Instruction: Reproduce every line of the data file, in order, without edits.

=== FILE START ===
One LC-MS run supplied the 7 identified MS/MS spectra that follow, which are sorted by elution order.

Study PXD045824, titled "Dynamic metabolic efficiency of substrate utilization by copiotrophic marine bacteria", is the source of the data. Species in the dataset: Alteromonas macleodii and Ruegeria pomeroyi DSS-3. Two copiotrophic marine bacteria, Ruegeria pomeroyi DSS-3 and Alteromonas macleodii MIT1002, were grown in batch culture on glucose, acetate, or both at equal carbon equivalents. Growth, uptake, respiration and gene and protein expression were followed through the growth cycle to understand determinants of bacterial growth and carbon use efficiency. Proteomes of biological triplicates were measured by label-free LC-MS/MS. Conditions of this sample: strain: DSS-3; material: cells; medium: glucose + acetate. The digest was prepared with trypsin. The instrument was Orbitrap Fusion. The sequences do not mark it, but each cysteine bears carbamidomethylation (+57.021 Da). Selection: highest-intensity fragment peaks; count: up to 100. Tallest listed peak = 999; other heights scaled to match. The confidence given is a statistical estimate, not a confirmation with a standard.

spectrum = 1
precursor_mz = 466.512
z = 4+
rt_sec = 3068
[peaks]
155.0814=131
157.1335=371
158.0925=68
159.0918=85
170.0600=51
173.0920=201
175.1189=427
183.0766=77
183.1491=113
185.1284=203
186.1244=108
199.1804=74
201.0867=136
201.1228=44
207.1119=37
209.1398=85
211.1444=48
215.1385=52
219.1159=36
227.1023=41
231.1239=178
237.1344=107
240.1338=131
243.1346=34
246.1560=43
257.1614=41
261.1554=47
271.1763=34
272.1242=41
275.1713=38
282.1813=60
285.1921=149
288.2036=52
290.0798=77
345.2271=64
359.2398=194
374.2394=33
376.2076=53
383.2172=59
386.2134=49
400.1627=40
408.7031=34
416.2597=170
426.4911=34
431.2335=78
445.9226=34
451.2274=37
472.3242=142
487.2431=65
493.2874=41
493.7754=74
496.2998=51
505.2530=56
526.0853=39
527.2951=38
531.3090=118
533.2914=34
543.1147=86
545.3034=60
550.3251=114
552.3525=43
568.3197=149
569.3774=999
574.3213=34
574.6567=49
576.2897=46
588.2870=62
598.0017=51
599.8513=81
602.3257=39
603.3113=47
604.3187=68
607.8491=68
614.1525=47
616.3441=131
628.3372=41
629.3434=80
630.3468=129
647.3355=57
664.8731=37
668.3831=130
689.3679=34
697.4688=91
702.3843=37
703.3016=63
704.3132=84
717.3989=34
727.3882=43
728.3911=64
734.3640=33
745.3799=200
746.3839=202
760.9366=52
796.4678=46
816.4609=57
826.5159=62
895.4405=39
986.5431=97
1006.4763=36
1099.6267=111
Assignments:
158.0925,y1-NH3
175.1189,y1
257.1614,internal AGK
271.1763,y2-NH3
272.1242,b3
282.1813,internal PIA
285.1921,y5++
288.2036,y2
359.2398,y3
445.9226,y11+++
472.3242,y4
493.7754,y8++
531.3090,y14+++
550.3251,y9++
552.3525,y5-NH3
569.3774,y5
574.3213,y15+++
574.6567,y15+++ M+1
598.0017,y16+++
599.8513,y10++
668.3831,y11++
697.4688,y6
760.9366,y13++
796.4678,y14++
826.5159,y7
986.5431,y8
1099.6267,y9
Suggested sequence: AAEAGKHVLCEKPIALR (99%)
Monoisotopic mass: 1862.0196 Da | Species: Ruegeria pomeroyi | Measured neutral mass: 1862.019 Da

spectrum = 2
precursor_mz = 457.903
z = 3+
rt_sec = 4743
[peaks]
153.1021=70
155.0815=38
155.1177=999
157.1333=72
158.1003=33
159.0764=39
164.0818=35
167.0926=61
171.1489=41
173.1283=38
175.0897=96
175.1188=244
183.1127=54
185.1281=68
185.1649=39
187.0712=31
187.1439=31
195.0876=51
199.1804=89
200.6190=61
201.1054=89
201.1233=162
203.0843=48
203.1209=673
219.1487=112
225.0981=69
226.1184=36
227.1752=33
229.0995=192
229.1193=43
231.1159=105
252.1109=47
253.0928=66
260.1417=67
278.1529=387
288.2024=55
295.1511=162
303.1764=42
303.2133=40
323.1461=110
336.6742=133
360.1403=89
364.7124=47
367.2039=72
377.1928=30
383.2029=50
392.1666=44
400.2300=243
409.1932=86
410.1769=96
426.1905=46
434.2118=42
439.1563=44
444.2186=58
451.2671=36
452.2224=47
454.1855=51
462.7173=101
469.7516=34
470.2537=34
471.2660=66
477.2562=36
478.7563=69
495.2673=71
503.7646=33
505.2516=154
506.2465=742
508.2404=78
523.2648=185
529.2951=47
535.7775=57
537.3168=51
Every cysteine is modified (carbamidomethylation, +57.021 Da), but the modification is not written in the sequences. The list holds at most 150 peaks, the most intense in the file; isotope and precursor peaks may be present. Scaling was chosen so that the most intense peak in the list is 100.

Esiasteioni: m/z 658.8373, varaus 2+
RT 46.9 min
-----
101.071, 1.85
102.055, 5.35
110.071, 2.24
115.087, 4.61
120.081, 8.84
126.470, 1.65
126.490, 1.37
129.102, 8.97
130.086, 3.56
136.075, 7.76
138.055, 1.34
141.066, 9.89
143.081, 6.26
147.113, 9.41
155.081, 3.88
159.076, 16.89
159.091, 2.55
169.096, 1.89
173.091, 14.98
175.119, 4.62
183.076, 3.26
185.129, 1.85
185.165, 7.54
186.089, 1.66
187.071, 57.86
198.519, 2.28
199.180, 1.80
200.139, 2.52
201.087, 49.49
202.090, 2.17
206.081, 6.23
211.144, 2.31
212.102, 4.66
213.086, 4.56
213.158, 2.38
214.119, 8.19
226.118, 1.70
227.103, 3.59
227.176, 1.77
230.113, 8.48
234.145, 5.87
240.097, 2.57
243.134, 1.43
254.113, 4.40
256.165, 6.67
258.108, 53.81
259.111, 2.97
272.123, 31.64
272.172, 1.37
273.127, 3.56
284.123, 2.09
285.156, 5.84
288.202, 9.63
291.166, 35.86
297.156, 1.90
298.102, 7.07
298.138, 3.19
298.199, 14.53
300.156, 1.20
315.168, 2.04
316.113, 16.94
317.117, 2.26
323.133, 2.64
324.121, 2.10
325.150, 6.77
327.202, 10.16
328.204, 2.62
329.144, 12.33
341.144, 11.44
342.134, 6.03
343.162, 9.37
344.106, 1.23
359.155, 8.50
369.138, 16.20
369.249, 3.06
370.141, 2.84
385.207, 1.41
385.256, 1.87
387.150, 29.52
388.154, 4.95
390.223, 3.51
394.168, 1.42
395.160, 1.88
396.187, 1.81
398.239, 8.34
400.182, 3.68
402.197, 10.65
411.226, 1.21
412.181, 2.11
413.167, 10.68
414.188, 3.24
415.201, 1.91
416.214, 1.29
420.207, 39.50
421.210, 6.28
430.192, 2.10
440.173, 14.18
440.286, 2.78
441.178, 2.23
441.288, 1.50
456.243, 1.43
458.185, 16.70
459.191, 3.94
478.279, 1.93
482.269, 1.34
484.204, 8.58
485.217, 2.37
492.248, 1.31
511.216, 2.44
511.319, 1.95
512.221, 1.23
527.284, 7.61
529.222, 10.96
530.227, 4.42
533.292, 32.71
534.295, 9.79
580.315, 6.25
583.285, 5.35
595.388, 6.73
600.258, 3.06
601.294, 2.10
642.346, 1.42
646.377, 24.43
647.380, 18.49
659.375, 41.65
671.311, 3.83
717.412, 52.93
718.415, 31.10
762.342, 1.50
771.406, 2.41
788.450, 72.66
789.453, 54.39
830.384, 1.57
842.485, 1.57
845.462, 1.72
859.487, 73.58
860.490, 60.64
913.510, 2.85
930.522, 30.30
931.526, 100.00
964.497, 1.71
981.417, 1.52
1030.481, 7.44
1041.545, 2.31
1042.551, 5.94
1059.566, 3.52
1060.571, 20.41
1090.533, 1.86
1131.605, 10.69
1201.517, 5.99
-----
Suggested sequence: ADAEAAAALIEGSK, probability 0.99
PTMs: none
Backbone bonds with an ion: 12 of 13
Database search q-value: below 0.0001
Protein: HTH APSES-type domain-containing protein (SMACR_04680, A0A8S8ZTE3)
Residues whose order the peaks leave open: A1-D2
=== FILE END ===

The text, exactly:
One LC-MS run supplied the 7 identified MS/MS spectra that follow, which are sorted by elution order.

Study PXD045824, titled "Dynamic metabolic efficiency of substrate utilization by copiotrophic marine bacteria", is the source of the data. Species in the dataset: Alteromonas macleodii and Ruegeria pomeroyi DSS-3. Two copiotrophic marine bacteria, Ruegeria pomeroyi DSS-3 and Alteromonas macleodii MIT1002, were grown in batch culture on glucose, acetate, or both at equal carbon equivalents. Growth, uptake, respiration and gene and protein expression were followed through the growth cycle to understand determinants of bacterial growth and carbon use efficiency. Proteomes of biological triplicates were measured by label-free LC-MS/MS. Conditions of this sample: strain: DSS-3; material: cells; medium: glucose + acetate. The digest was prepared with trypsin. The instrument was Orbitrap Fusion. The sequences do not mark it, but each cysteine bears carbamidomethylation (+57.021 Da). Selection: highest-intensity fragment peaks; count: up to 100. Tallest listed peak = 999; other heights scaled to match. The confidence given is a statistical estimate, not a confirmation with a standard.

spectrum = 1
precursor_mz = 466.512
z = 4+
rt_sec = 3068
[peaks]
155.0814=131
157.1335=371
158.0925=68
159.0918=85
170.0600=51
173.0920=201
175.1189=427
183.0766=77
183.1491=113
185.1284=203
186.1244=108
199.1804=74
201.0867=136
201.1228=44
207.1119=37
209.1398=85
211.1444=48
215.1385=52
219.1159=36
227.1023=41
231.1239=178
237.1344=107
240.1338=131
243.1346=34
246.1560=43
257.1614=41
261.1554=47
271.1763=34
272.1242=41
275.1713=38
282.1813=60
285.1921=149
288.2036=52
290.0798=77
345.2271=64
359.2398=194
374.2394=33
376.2076=53
383.2172=59
386.2134=49
400.1627=40
408.7031=34
416.2597=170
426.4911=34
431.2335=78
445.9226=34
451.2274=37
472.3242=142
487.2431=65
493.2874=41
493.7754=74
496.2998=51
505.2530=56
526.0853=39
527.2951=38
531.3090=118
533.2914=34
543.1147=86
545.3034=60
550.3251=114
552.3525=43
568.3197=149
569.3774=999
574.3213=34
574.6567=49
576.2897=46
588.2870=62
598.0017=51
599.8513=81
602.3257=39
603.3113=47
604.3187=68
607.8491=68
614.1525=47
616.3441=131
628.3372=41
629.3434=80
630.3468=129
647.3355=57
664.8731=37
668.3831=130
689.3679=34
697.4688=91
702.3843=37
703.3016=63
704.3132=84
717.3989=34
727.3882=43
728.3911=64
734.3640=33
745.3799=200
746.3839=202
760.9366=52
796.4678=46
816.4609=57
826.5159=62
895.4405=39
986.5431=97
1006.4763=36
1099.6267=111
Assignments:
158.0925,y1-NH3
175.1189,y1
257.1614,internal AGK
271.1763,y2-NH3
272.1242,b3
282.1813,internal PIA
285.1921,y5++
288.2036,y2
359.2398,y3
445.9226,y11+++
472.3242,y4
493.7754,y8++
531.3090,y14+++
550.3251,y9++
552.3525,y5-NH3
569.3774,y5
574.3213,y15+++
574.6567,y15+++ M+1
598.0017,y16+++
599.8513,y10++
668.3831,y11++
697.4688,y6
760.9366,y13++
796.4678,y14++
826.5159,y7
986.5431,y8
1099.6267,y9
Suggested sequence: AAEAGKHVLCEKPIALR (99%)
Monoisotopic mass: 1862.0196 Da | Species: Ruegeria pomeroyi | Measured neutral mass: 1862.019 Da

spectrum = 2
precursor_mz = 457.903
z = 3+
rt_sec = 4743
[peaks]
153.1021=70
155.0815=38
155.1177=999
157.1333=72
158.1003=33
159.0764=39
164.0818=35
167.0926=61
171.1489=41
173.1283=38
175.0897=96
175.1188=244
183.1127=54
185.1281=68
185.1649=39
187.0712=31
187.1439=31
195.0876=51
199.1804=89
200.6190=61
201.1054=89
201.1233=162
203.0843=48
203.1209=673
219.1487=112
225.0981=69
226.1184=36
227.1752=33
229.0995=192
229.1193=43
231.1159=105
252.1109=47
253.0928=66
260.1417=67
278.1529=387
288.2024=55
295.1511=162
303.1764=42
303.2133=40
323.1461=110
336.6742=133
360.1403=89
364.7124=47
367.2039=72
377.1928=30
383.2029=50
392.1666=44
400.2300=243
409.1932=86
410.1769=96
426.1905=46
434.2118=42
439.1563=44
444.2186=58
451.2671=36
452.2224=47
454.1855=51
462.7173=101
469.7516=34
470.2537=34
471.2660=66
477.2562=36
478.7563=69
495.2673=71
503.7646=33
505.2516=154
506.2465=742
508.2404=78
523.2648=185
529.2951=47
535.7775=57
537.3168=51
Every cysteine is modified (carbamidomethylation, +57.021 Da), but the modification is not written in the sequences. The list holds at most 150 peaks, the most intense in the file; isotope and precursor peaks may be present. Scaling was chosen so that the most intense peak in the list is 100.

Esiasteioni: m/z 658.8373, varaus 2+
RT 46.9 min
-----
101.071, 1.85
102.055, 5.35
110.071, 2.24
115.087, 4.61
120.081, 8.84
126.470, 1.65
126.490, 1.37
129.102, 8.97
130.086, 3.56
136.075, 7.76
138.055, 1.34
141.066, 9.89
143.081, 6.26
147.113, 9.41
155.081, 3.88
159.076, 16.89
159.091, 2.55
169.096, 1.89
173.091, 14.98
175.119, 4.62
183.076, 3.26
185.129, 1.85
185.165, 7.54
186.089, 1.66
187.071, 57.86
198.519, 2.28
199.180, 1.80
200.139, 2.52
201.087, 49.49
202.090, 2.17
206.081, 6.23
211.144, 2.31
212.102, 4.66
213.086, 4.56
213.158, 2.38
214.119, 8.19
226.118, 1.70
227.103, 3.59
227.176, 1.77
230.113, 8.48
234.145, 5.87
240.097, 2.57
243.134, 1.43
254.113, 4.40
256.165, 6.67
258.108, 53.81
259.111, 2.97
272.123, 31.64
272.172, 1.37
273.127, 3.56
284.123, 2.09
285.156, 5.84
288.202, 9.63
291.166, 35.86
297.156, 1.90
298.102, 7.07
298.138, 3.19
298.199, 14.53
300.156, 1.20
315.168, 2.04
316.113, 16.94
317.117, 2.26
323.133, 2.64
324.121, 2.10
325.150, 6.77
327.202, 10.16
328.204, 2.62
329.144, 12.33
341.144, 11.44
342.134, 6.03
343.162, 9.37
344.106, 1.23
359.155, 8.50
369.138, 16.20
369.249, 3.06
370.141, 2.84
385.207, 1.41
385.256, 1.87
387.150, 29.52
388.154, 4.95
390.223, 3.51
394.168, 1.42
395.160, 1.88
396.187, 1.81
398.239, 8.34
400.182, 3.68
402.197, 10.65
411.226, 1.21
412.181, 2.11
413.167, 10.68
414.188, 3.24
415.201, 1.91
416.214, 1.29
420.207, 39.50
421.210, 6.28
430.192, 2.10
440.173, 14.18
440.286, 2.78
441.178, 2.23
441.288, 1.50
456.243, 1.43
458.185, 16.70
459.191, 3.94
478.279, 1.93
482.269, 1.34
484.204, 8.58
485.217, 2.37
492.248, 1.31
511.216, 2.44
511.319, 1.95
512.221, 1.23
527.284, 7.61
529.222, 10.96
530.227, 4.42
533.292, 32.71
534.295, 9.79
580.315, 6.25
583.285, 5.35
595.388, 6.73
600.258, 3.06
601.294, 2.10
642.346, 1.42
646.377, 24.43
647.380, 18.49
659.375, 41.65
671.311, 3.83
717.412, 52.93
718.415, 31.10
762.342, 1.50
771.406, 2.41
788.450, 72.66
789.453, 54.39
830.384, 1.57
842.485, 1.57
845.462, 1.72
859.487, 73.58
860.490, 60.64
913.510, 2.85
930.522, 30.30
931.526, 100.00
964.497, 1.71
981.417, 1.52
1030.481, 7.44
1041.545, 2.31
1042.551, 5.94
1059.566, 3.52
1060.571, 20.41
1090.533, 1.86
1131.605, 10.69
1201.517, 5.99
-----
Suggested sequence: ADAEAAAALIEGSK, probability 0.99
PTMs: none
Backbone bonds with an ion: 12 of 13
Database search q-value: below 0.0001
Protein: HTH APSES-type domain-containing protein (SMACR_04680, A0A8S8ZTE3)
Residues whose order the peaks leave open: A1-D2